When you learn to listen to your body, many things in life get better. I've gotten several benefits from recognizing when my stomach is about full. One of them is in rehearsing, recording and performing with my singing voice.
Chronic stomach acid issues had me frequently clearing my throat or singing through intermittent spikes of burning pain. My voice was hoarser with less range and endurance. Doing vocal exercises a few times a week helped, but did not prove sufficient. The acid was affecting me as it occurred during singing and it was having a cumulative effect by coming up for much of the day and night.
What really helped was cutting my meal portions in half and recognizing that 20 minutes later I wasn't actually hungry. When my stomach is less full, I'm less likely to have acid rush into my esophagus over the course of several hours a day.
It also helped to see John Taglieri, a singer with a voice strong and true, share stories of his own struggles with gastroesophogeal reflux disease (GERD) and its effect on his vocal abilities. This keeps me more aware of the importance of managing my own case of GERD.
Mindfulness plays a role
I credit my meditation practice with the Ten Percent Happier app for a subtle improvement in my awareness of my bodily sensations. I believe this is how I'm better able to know when I'm full. I still want snacks between meals, but I'm better able to discern want from need. Also, by eating smaller meals, I know that a snack will not overfill a stomach already inundated with the most recent meal.
Benefits offstage too
I've experienced benefits besides the onstage ones. I've lost weight after I'd been gradually gaining. I sleep better and am now unlikely to wake up an hour into sleep with my throat on fire, which would happen after a late, rich, big dinner. I worry a little less about my heart (My ongoing issues with anxiety have sent me to the ER three times now). I've slowed my consumption of cough drops by a lot, because I'm not spending hours a day feeling the burning of acid in my throat.
Self-care, not deprivation
I view my new-found eating habit as a matter of self-care rather than deprivation. It's rooted in feeling better and safer, not in feeling badly about myself, my appearance, etc. It's reinforced by my having given the best vocal performance of my life when it mattered most. I was on top of my game in front of the Outpost in the Burbs audience in my hometown of Montclair last week.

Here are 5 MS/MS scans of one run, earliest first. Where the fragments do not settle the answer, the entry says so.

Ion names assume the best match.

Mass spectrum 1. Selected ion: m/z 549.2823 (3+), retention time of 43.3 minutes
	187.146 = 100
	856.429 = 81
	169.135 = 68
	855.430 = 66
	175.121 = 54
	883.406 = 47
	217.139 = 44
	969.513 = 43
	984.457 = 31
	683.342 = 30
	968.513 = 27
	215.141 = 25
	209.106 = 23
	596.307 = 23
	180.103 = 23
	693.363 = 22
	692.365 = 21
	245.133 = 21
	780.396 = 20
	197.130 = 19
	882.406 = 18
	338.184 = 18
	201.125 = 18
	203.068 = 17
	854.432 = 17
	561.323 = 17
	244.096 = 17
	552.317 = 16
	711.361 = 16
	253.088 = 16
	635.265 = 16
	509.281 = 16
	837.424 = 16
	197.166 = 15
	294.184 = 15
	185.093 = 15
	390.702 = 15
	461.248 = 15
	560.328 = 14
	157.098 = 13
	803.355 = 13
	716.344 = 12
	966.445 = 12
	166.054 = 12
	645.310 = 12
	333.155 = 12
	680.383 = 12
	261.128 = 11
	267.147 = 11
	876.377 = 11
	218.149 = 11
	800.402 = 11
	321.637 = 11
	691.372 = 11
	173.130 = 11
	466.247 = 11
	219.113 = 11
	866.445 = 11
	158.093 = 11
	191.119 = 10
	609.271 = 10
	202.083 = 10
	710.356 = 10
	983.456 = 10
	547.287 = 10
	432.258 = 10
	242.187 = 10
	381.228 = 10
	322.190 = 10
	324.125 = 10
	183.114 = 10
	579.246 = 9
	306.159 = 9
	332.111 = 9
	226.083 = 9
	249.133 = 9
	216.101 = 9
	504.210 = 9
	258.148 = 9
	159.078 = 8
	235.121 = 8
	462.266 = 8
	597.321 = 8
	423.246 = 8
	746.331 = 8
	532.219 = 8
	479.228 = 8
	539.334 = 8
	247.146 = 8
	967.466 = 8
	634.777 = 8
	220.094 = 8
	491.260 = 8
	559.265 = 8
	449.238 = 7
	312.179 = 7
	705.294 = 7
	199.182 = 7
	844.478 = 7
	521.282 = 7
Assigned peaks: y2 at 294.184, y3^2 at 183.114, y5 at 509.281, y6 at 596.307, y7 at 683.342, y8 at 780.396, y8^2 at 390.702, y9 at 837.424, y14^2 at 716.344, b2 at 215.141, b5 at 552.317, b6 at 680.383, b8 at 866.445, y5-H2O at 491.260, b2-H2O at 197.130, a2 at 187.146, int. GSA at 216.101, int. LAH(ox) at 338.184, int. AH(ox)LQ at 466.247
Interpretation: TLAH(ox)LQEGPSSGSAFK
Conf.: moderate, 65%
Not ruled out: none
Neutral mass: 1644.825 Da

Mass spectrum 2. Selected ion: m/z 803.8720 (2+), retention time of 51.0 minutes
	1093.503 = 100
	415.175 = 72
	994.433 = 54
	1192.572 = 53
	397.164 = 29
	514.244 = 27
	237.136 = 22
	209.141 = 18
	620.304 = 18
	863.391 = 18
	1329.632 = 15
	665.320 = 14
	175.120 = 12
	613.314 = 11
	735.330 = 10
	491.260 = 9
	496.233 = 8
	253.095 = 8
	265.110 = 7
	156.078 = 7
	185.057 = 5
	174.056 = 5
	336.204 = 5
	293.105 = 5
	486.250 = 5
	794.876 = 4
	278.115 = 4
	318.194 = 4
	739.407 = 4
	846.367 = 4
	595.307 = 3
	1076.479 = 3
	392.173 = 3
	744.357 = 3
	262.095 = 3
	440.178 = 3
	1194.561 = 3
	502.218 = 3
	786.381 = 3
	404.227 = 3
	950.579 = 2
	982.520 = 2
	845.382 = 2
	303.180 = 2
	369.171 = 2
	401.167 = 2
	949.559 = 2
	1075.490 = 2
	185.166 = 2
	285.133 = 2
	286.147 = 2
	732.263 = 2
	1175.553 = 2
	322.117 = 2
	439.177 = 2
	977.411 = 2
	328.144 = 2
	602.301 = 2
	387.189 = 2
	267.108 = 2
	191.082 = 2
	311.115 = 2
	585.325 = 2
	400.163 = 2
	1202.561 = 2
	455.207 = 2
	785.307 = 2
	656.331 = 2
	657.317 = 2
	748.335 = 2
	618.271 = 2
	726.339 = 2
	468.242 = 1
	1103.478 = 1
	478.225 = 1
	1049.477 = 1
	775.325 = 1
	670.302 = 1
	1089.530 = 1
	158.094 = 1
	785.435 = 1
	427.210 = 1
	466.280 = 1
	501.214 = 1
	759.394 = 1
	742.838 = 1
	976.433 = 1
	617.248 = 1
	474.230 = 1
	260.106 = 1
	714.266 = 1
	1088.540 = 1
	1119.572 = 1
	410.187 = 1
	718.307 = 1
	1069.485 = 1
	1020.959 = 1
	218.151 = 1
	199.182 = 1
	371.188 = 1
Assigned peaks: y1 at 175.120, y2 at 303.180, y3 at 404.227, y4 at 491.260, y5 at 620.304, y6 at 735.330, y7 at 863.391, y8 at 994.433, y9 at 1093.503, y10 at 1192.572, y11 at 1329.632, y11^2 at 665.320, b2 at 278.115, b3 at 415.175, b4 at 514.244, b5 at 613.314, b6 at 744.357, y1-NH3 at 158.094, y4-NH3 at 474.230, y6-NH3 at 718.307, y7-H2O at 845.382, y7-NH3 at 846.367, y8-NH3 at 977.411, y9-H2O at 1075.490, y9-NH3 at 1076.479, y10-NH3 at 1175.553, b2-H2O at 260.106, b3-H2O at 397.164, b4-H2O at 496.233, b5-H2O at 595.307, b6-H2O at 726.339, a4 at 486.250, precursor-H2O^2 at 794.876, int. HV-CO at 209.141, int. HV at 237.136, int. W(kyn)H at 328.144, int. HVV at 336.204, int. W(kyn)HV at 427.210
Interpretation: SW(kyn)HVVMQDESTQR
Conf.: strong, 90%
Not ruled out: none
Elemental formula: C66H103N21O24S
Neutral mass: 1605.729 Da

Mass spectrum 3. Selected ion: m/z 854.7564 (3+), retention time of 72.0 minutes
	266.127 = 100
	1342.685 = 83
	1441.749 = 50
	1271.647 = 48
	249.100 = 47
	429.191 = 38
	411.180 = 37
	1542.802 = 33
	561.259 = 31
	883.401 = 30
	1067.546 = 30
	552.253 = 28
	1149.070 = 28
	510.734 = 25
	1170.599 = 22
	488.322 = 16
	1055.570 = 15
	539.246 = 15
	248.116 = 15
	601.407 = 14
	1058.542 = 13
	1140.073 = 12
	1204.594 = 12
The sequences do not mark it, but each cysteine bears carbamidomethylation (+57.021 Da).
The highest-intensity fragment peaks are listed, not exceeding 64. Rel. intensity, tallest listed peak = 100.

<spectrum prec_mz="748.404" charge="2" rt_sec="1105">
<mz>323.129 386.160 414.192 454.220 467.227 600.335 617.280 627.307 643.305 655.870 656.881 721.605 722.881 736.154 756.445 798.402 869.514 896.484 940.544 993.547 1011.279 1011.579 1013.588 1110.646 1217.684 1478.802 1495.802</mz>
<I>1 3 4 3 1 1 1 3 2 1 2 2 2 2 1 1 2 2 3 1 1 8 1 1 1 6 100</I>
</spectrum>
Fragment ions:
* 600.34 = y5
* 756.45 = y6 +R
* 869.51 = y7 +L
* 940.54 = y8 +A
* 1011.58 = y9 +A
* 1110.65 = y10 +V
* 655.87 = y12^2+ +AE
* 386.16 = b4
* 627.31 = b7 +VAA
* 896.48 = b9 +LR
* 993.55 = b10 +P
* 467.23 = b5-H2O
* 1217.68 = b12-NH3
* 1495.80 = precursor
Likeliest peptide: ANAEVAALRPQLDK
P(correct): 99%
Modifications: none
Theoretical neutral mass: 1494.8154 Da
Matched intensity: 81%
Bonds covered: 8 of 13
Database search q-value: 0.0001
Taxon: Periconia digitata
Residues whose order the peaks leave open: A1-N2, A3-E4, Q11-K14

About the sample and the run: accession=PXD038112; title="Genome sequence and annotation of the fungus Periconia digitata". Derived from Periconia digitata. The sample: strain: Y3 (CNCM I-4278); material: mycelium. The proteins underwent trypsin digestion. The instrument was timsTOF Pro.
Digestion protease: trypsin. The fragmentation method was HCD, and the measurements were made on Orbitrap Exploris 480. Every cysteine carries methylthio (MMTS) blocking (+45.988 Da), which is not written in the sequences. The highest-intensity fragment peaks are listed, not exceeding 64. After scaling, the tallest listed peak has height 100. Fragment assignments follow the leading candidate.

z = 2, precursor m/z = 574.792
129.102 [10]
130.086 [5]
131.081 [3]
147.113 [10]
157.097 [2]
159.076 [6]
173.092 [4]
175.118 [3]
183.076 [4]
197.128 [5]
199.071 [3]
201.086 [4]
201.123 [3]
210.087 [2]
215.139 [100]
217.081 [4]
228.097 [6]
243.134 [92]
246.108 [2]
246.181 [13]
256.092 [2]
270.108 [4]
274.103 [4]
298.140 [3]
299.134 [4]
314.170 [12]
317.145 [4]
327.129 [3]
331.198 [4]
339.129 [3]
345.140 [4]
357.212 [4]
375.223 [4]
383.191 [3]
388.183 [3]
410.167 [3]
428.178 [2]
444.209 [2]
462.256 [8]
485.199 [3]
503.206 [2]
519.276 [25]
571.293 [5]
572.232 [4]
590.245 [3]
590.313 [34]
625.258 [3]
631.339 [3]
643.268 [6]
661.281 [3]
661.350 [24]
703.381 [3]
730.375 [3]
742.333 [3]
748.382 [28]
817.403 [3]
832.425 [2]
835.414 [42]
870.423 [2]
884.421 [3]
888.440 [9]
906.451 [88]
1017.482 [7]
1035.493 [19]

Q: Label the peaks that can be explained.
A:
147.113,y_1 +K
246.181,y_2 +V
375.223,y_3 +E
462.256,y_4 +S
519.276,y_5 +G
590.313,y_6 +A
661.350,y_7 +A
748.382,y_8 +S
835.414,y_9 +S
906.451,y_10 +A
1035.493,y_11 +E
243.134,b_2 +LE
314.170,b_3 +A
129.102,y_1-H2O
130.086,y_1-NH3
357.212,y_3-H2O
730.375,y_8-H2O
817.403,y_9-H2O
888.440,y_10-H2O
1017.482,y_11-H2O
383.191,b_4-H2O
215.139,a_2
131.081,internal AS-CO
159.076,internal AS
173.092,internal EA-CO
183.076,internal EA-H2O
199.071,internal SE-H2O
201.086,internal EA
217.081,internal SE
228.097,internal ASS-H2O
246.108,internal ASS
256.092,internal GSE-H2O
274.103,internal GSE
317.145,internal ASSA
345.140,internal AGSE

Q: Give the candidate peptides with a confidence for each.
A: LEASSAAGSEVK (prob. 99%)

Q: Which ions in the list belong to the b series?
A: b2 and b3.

I understand a little better what the inside of my body feels like from meditation practice. This way I know when I'm satisfied with what I ate. When I feel satisfied, I don't feel like leaving food for later is punishment or deprivation. Plus when I save the rest for the next day, I get to enjoy more of my favorite foods at a time when I will be actually hungry again.
Self-care also means checking in periodically with my gastrointestinal doctor, Mark Tanchel with Gastrointestinal Associates of New Jersey (GANJ). I take famotidine to limit the amount of stomach acid that comes up my esophagus at Dr. Tanchel's direction. I also get endoscopies when my symptoms are particularly troubling.
I'm not on a diet
I'm not on a diet program. I'm not accounting for point values of the foods I'm eating. I'm not “being good” or “being bad.” I'm not “sticking with a program” or “cheating.” I'm simply, for the first time in my life, at age 52, eating enough to feel satisfied, no more, no less.
Most of my life I've been a visual eater. You put a thick 6" sub and chips in front of me and I'll eat the whole thing – because that's what's there for me to eat. I remember hearing of a fascinating psychological experiment with bowls of soup that secretly refilled through a tube to the bottom if the bowl. As long as the subjects had a visual cue there was more soup still in the bowl, they continued to eat more than a bowl full.
I haven't stopped eating visually; I've just added the element of listening to my body. This has helped me change my visual references. At a restaurant, I'll typically plan on saving half of what's presented to me. I've tried that plan before, and then I'd eat right through it, to the point where there isn't quite enough left over to save for later, so I'd might as well eat that too. And I'd feel the pain in my throat later. These days, I seem to appreciate the many benefits of limiting my portions to what won't set off my acid.
If you like, use the comments section below to share your story of managing GERD and the difference that control is making in your music or your life in general.